In fact, there are more than two, there are four aspects at minimum in any given entity. Inside/outside is one pair of essential complements; and this/that is the other. Inside this, inside that, outside this, outside that -- those are the 4 prime aspects in considering things.

    So there ought to be at least 4 complementary hierarchies necessary to complete one's knowledge to the point of full understanding of any given set of experiences, to the extent that those experiences contain useful information.

    By knowing that there ought to be at least four aspects to any given area of study, one won't be tempted to drop context and stop looking with a smugness belied by the lack of perseverance.

    Rules of the road. Nature of thought.

    - ico

  2. Do you believe that we are headed toward economic collapse and hyperinflation as proposed by many of the prominant free market economists such as Shiff, Faber, etc.?

    If so, how is the prospect affecting your course of action? Are you doing anything to prepare?

    Is anyone buying a lot of gold and silver?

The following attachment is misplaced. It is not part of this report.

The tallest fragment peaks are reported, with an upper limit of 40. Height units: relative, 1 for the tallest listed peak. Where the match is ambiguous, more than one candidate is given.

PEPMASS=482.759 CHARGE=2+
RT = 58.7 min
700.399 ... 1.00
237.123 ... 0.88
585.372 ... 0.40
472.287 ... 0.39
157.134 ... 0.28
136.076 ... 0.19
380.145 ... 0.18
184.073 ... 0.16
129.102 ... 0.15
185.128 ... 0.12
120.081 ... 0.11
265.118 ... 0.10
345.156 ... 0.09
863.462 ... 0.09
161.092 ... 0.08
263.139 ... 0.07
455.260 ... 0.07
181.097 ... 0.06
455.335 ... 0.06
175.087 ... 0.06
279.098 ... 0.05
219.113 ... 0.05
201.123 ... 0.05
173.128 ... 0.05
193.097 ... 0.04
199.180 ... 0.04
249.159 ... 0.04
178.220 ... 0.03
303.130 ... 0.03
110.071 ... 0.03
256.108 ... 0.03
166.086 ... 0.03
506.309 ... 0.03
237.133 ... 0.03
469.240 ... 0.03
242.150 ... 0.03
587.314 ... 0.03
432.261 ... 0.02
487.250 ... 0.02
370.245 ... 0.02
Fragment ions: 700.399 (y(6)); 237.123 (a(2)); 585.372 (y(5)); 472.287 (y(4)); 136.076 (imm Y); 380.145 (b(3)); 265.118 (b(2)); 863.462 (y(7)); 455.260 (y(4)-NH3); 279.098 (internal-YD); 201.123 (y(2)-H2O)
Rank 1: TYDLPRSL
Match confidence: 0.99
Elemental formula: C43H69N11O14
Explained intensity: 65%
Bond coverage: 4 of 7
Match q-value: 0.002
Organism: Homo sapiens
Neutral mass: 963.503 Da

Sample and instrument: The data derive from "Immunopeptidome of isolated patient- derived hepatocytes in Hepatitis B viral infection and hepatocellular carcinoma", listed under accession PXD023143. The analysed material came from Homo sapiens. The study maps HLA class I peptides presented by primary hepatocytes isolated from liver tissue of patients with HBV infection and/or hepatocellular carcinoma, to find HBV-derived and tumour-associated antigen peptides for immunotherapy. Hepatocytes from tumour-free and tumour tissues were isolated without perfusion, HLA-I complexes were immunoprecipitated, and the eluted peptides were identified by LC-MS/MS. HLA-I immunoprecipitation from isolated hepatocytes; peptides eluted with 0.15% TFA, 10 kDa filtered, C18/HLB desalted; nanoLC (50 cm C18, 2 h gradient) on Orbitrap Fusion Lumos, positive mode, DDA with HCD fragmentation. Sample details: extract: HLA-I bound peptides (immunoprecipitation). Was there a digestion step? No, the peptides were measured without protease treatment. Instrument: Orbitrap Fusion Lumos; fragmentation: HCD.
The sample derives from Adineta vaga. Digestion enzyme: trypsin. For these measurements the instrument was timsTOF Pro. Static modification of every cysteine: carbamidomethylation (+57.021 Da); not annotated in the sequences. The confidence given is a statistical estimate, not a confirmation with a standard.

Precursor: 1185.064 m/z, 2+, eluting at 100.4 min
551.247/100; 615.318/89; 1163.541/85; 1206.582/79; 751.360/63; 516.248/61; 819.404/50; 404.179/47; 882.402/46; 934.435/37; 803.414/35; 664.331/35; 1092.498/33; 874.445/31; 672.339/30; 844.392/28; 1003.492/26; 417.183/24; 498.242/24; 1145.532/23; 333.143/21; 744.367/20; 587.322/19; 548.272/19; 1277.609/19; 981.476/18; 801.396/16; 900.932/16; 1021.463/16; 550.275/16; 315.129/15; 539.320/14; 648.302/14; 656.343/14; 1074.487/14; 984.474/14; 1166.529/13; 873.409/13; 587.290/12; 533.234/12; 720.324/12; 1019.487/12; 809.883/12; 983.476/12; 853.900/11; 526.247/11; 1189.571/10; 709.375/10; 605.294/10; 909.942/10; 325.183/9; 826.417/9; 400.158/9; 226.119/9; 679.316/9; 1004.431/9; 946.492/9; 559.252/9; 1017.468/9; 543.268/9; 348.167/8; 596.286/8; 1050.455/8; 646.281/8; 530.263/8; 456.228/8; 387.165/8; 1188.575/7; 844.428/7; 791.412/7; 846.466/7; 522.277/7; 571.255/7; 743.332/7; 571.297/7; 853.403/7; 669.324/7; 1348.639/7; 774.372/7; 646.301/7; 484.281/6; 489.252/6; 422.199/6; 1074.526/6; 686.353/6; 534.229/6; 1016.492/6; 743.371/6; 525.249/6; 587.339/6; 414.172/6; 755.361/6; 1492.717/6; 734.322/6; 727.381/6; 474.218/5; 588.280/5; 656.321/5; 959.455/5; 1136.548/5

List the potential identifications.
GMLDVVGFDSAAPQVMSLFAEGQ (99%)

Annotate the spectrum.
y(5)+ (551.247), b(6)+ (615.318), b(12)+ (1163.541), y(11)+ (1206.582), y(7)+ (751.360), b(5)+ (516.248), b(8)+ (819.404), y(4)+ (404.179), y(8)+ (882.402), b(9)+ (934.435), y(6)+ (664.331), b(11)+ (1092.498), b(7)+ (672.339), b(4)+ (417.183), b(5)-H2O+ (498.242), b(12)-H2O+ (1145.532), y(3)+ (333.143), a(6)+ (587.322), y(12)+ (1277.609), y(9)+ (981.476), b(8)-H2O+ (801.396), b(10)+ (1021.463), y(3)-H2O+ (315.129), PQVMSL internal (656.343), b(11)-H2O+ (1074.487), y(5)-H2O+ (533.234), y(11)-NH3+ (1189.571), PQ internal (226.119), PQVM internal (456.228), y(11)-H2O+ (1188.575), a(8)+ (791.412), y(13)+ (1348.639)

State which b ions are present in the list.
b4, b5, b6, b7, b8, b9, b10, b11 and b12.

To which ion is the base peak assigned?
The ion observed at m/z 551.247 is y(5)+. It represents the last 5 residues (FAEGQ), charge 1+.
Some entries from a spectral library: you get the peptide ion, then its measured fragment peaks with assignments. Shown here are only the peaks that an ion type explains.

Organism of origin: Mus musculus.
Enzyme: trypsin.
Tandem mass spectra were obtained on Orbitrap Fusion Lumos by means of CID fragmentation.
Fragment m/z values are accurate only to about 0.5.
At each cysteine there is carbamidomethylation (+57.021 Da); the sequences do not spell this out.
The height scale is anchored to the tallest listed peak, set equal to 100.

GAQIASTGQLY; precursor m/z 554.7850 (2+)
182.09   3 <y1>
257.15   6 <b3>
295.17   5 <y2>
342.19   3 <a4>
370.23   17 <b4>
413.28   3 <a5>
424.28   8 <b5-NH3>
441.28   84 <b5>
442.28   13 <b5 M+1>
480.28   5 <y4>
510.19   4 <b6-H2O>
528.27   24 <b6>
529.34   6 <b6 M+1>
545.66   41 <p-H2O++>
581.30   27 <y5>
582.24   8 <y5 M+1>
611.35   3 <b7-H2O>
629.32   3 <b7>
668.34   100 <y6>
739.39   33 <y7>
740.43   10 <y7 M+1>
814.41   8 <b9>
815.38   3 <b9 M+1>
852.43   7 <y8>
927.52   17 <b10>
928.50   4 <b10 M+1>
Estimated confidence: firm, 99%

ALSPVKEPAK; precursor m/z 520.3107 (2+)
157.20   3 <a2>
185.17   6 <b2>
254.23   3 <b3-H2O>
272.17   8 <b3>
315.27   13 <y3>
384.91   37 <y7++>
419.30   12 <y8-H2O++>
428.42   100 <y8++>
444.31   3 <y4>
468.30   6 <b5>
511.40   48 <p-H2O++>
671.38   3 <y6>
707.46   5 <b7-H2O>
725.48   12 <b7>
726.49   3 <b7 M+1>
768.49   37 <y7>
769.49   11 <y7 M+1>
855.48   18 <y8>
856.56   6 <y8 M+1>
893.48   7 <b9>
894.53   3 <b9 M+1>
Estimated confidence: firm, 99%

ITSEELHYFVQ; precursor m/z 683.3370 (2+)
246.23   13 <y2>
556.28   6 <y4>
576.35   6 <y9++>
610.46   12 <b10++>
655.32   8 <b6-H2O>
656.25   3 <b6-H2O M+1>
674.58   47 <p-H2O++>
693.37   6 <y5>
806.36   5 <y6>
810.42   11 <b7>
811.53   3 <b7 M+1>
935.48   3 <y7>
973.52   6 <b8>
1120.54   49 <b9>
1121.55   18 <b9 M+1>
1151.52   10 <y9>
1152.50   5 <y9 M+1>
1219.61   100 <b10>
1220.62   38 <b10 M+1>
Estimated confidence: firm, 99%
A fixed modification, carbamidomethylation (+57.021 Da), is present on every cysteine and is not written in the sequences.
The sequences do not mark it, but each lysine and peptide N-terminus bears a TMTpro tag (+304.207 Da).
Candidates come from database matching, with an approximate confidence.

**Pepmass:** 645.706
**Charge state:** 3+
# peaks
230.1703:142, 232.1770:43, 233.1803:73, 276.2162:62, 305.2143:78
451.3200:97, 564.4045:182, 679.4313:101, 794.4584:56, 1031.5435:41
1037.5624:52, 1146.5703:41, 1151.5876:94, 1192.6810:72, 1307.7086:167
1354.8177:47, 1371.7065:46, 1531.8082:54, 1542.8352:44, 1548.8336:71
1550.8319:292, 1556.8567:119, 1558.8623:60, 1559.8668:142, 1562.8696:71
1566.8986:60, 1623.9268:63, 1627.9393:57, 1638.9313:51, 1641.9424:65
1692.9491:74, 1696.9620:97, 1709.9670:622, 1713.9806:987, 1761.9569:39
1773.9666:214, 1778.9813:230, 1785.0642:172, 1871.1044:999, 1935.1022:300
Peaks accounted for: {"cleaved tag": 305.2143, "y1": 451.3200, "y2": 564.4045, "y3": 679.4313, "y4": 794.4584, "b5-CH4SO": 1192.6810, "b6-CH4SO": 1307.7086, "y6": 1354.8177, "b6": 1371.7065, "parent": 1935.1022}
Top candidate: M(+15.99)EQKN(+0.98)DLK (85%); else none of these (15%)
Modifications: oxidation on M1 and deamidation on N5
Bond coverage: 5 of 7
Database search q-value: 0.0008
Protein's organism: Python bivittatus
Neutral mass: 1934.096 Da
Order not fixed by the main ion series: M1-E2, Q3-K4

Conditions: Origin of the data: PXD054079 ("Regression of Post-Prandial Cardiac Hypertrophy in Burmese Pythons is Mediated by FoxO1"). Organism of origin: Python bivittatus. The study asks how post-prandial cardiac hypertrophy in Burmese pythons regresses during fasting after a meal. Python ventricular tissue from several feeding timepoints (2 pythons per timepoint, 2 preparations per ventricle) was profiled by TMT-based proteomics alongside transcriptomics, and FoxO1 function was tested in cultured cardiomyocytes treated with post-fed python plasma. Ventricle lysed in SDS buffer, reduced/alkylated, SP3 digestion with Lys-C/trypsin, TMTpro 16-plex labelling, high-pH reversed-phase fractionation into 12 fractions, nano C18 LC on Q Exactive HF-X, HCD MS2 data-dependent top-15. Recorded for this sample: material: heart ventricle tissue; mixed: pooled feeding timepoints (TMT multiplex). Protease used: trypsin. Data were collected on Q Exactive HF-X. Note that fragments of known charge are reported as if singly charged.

If I actually thought this was yet a serious possibility, I would be trying to find a decent place to build a self-sufficient life -- farm animals, vegetable garden, good house, maybe some close friends on an isolated property. I grew up on a farm so I can kinda take care of myself if I have some "seed corn" to start with. Point being, I don't want to have to rely on the grid for energy or food. My only problem is communication, I'd probably commit suicide if the internet was lost, it would depress me to such a degree because it would spell the beginning of a dark age -- literally. Not really, but that would be the thing I couldn't provide for myself, it takes other people. Other people are the greatest value to me for all sorts of reasons, as long as they respect my right to refrain from doing things if I choose to -- and my right to get what I deserve, bad if I do bad, good if I do good. Gold and silver will be less valuable than foodstuff and know-how and, dare I say it, guns, in case the world goes to heck, economically -- at least until things settle down. Then the gold and silver will indeed be worth a good bit as they will be the first currencies to come back into circulation in any size.